A time-invariant component is one for which the measurements that define it never change over time.

A time-variant component is one for which the measurements that define it can change over time.

As a result, a time-invariant circuit is one made only with time-invariant components. A time-variant circuit is one made with at least one time-variant component. This is a subtle definition, very similar in its form to the one for linear and non-linear circuits.

Circuits in Series and in Parallel

One last thing I would like to discuss about circuits in general is related on their topology or, in other words, on how the components in a circuit are connected to each other.

There are two main configurations of connected components:

  1. components in series
  2. components in parallel

Components are said to be connected in series when they are traversed by the same current.

Components are said to be connected in parallel when the voltage on each one of them is the same.

When we talk about connections in series and in parallel, of course, we refer to components directly attached to one another, at least on one terminal, or lead. Components that are far away in the circuit diagram, or that are not directly connected together cannot be defined as in series or in parallel.

So, now, can you tell me what kind of circuit is the one at the very beginning of this article? Put your answer in the comments and let’s see who gets it right.

A Few Words On DC And AC: What Exactly Are They?

A few disorganized concepts about direct and alternate current.

There are two main variations of the electrical current: the Direct Current, or DC, and the Alternate Current, or AC. But what does that mean?

The DC is the one you obtain when you power a device using batteries, for example. Batteries provide what is called Direct Voltage and that generates a Direct Current once applied to an electric circuit. If we draw a diagram of the voltage and, correspondingly, the current that flows in a circuit powered with DC, here is what we obtain:

This diagram basically tells us that the value of the voltage, and of the current, does not change over time. We usually define the current as flowing from the positive to the negative pole of the battery and that flow never changes over time.

The AC works like the DC, going from the positive to the negative voltage. The difference is that the voltage keeps switching: positive becomes negative and then becomes positive again, and so forth. And so the current keeps changing its direction accordingly.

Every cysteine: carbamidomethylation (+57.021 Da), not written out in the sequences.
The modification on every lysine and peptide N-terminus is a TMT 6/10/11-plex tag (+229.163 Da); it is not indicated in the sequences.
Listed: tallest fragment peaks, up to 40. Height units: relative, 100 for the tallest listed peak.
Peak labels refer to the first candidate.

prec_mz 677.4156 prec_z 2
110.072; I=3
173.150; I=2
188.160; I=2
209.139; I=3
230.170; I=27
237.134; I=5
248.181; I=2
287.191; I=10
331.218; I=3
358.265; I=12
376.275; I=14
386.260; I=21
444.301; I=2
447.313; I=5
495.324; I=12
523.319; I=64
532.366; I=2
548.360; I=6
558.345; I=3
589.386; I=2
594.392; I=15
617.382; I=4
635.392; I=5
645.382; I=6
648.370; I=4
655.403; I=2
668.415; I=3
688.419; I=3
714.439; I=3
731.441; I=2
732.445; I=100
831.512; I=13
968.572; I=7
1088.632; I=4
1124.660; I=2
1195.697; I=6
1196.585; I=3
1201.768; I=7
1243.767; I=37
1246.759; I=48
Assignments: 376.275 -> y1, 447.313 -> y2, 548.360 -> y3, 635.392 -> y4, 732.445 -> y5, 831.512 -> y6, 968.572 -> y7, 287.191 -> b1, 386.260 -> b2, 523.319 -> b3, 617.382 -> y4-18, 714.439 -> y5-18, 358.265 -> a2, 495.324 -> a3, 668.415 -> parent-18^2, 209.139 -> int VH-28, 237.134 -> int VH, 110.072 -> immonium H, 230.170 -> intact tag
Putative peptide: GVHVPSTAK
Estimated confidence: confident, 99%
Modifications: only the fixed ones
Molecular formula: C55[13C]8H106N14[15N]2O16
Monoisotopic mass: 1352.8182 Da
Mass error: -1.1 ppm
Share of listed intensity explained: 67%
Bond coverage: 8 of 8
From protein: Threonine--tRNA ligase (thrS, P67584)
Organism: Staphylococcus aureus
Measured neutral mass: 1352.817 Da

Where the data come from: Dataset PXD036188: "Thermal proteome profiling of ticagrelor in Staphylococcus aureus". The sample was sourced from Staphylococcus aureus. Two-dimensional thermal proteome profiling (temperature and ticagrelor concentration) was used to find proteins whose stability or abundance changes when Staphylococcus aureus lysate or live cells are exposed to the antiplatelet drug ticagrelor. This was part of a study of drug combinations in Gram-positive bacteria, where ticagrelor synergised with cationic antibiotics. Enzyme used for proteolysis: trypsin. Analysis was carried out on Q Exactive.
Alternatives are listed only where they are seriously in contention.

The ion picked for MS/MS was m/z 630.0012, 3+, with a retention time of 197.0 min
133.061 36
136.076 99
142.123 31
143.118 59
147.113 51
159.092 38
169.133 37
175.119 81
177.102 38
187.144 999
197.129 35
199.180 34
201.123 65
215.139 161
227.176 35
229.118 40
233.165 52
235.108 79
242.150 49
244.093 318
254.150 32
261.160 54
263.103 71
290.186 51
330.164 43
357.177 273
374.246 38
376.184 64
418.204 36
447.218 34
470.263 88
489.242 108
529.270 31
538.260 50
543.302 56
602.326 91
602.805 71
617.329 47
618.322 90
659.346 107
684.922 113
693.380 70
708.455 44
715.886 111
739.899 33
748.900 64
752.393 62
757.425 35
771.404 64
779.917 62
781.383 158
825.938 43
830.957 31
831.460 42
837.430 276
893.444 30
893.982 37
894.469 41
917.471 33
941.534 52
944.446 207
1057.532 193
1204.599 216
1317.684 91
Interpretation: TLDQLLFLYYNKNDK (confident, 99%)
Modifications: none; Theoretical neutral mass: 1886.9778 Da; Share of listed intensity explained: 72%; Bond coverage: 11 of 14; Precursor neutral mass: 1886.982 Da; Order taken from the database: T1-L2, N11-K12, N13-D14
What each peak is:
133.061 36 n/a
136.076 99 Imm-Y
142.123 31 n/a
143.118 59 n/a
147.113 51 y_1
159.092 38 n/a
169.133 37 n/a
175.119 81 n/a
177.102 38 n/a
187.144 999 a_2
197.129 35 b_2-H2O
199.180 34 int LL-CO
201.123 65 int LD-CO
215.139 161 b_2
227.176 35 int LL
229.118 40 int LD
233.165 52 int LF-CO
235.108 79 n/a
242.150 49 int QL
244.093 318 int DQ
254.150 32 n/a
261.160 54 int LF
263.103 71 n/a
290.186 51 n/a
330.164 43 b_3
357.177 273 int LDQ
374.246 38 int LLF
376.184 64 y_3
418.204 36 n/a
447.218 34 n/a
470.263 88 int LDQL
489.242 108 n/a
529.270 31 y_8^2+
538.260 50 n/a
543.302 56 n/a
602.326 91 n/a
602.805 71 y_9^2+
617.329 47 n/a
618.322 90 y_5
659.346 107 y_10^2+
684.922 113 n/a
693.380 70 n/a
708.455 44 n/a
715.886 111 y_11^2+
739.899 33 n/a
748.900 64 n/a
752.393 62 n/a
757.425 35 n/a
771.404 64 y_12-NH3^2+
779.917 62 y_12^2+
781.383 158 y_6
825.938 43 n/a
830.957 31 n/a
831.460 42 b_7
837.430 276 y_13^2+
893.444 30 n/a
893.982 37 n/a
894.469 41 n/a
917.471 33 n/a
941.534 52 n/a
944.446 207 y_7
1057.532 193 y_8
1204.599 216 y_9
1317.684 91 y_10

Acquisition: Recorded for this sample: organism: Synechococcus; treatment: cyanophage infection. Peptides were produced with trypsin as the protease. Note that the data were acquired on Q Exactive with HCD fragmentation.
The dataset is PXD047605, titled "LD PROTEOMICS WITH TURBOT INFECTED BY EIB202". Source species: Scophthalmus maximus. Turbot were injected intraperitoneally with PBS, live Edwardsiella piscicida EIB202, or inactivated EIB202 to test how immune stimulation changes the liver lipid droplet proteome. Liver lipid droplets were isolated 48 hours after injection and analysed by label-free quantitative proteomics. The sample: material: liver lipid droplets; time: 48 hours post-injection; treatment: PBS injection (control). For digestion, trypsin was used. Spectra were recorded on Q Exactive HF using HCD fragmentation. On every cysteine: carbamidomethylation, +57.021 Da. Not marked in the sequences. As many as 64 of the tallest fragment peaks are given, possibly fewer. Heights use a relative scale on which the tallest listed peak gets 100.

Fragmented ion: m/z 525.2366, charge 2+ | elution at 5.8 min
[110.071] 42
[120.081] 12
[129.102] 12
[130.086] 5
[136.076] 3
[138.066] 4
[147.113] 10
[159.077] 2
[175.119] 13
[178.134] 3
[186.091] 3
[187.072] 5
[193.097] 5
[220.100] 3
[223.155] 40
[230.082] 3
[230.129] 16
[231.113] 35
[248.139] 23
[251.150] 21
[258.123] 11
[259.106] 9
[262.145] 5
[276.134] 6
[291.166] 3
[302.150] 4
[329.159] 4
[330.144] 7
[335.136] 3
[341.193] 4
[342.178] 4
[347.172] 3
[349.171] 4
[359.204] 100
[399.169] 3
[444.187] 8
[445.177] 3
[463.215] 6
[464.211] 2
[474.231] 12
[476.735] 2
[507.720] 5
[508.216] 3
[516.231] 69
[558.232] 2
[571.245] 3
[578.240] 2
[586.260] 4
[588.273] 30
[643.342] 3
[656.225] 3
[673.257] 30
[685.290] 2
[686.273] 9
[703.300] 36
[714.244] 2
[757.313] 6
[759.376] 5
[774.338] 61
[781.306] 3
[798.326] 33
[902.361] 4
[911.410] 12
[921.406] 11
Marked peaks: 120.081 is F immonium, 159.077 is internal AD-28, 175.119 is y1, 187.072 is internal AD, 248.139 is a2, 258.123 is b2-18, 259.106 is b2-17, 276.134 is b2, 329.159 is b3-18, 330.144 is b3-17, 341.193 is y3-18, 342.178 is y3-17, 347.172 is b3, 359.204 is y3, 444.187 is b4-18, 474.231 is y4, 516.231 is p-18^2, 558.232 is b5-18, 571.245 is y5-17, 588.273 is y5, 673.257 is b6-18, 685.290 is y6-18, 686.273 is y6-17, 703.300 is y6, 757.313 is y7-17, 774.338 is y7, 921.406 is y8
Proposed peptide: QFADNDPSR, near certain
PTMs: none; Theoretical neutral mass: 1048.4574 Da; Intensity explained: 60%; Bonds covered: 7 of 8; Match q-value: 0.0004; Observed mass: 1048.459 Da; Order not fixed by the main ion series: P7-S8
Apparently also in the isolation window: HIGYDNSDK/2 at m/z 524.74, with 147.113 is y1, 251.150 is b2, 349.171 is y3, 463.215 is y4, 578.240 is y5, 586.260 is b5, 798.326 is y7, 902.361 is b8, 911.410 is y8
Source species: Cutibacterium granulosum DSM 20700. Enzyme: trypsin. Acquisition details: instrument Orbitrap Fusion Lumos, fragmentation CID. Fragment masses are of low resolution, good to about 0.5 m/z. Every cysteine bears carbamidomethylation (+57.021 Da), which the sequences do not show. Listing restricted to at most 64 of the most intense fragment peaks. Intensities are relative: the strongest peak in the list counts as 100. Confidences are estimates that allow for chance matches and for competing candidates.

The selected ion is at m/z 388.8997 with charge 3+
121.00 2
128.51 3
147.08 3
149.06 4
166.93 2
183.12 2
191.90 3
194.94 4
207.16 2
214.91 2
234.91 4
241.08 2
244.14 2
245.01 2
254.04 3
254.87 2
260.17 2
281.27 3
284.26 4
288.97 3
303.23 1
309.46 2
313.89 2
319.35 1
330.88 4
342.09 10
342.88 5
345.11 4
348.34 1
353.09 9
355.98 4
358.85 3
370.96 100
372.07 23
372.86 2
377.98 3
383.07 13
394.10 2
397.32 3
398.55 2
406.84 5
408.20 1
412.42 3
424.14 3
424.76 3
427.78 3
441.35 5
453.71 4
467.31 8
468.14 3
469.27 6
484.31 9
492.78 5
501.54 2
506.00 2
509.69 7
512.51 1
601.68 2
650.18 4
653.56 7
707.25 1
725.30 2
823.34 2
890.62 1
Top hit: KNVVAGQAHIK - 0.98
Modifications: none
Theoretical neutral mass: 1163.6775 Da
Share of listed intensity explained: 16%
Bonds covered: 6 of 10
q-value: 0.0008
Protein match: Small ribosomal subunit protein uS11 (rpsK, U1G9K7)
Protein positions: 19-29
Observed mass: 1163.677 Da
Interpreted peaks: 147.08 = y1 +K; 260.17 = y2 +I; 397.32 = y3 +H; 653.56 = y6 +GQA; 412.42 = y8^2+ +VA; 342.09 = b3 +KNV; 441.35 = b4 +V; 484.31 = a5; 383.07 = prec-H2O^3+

Also, the AC does not change suddenly back and forth, but it does that progressively, following a shape called sine wave. All electrical energy distributed in our homes has this shape.

In USA, the AC current changes direction 120 times per second, which means that in one second there are 60 full periods of the sine wave. We say that the frequency of the current is 60 Hertz, abbreviated 60 Hz.

In Europe, 50 Hz is used instead. Other parts of the world either use one or the other.

The AC voltage is the one created in the power plants and provided, for example, at the wall outlets in your house by the energy service provider.

The voltage at the outlet is not constant as the one in the batteries. Instead, it changes continuously following the shape of a sine wave. Because of that, the polarity at each electrode of the outlet changes over time from positive to negative and vice versa, following the shape of the sine wave.

So, when we connect a device to the electric outlet, the current that will flow through that device will be an AC current as well.

The sinusoidal shape of the AC voltage depends on the way the electricity is generated. In the power plants, there are devices called alternators, a much bigger version of those that you can find inside your car to recharge its battery, or on a bike, to provide electricity to turn on the lights at night.

Depending on the power plant, a different kind of energy is used to put in motion the alternator. It could be fossil fuel or nuclear energy that heat a reservoir of water and create the steam that makes the alternator rotate. Or it could be the rotation of a propeller-like device that is put in motion by the wind.

Whatever is the source of the mechanical energy, the alternator converts that energy in electrical energy. But, since the rotation translates into a sine wave when described on a Cartesian reference system, the resulting electrical energy acquires that shape too.

But, why do we need both forms of voltage, DC and AC?

First of all, DC voltage is necessary to power up any electronic device, from your TV to your smartphone or radio or computer.

AC voltage, from the electrical engineering perspective, is used to transmit the electrical energy from the places where it is created to the places where it is used.

Back to the time where the first experiments of electricity transmission were conducted, there was a famous diatribe between Thomas Edison and Nikola Tesla.

Edison believed that the safest way to transmit electricity was to do that with cables powered with DC current.

Tesla argued that it was better to use AC current because it allowed much less waste of energy during the transportation, thanks to the fact that it is easier to convert the voltage from a low value to a higher one and vice versa, when using AC. And it is also very simple to convert the AC into DC when DC is needed, through a process called rectification.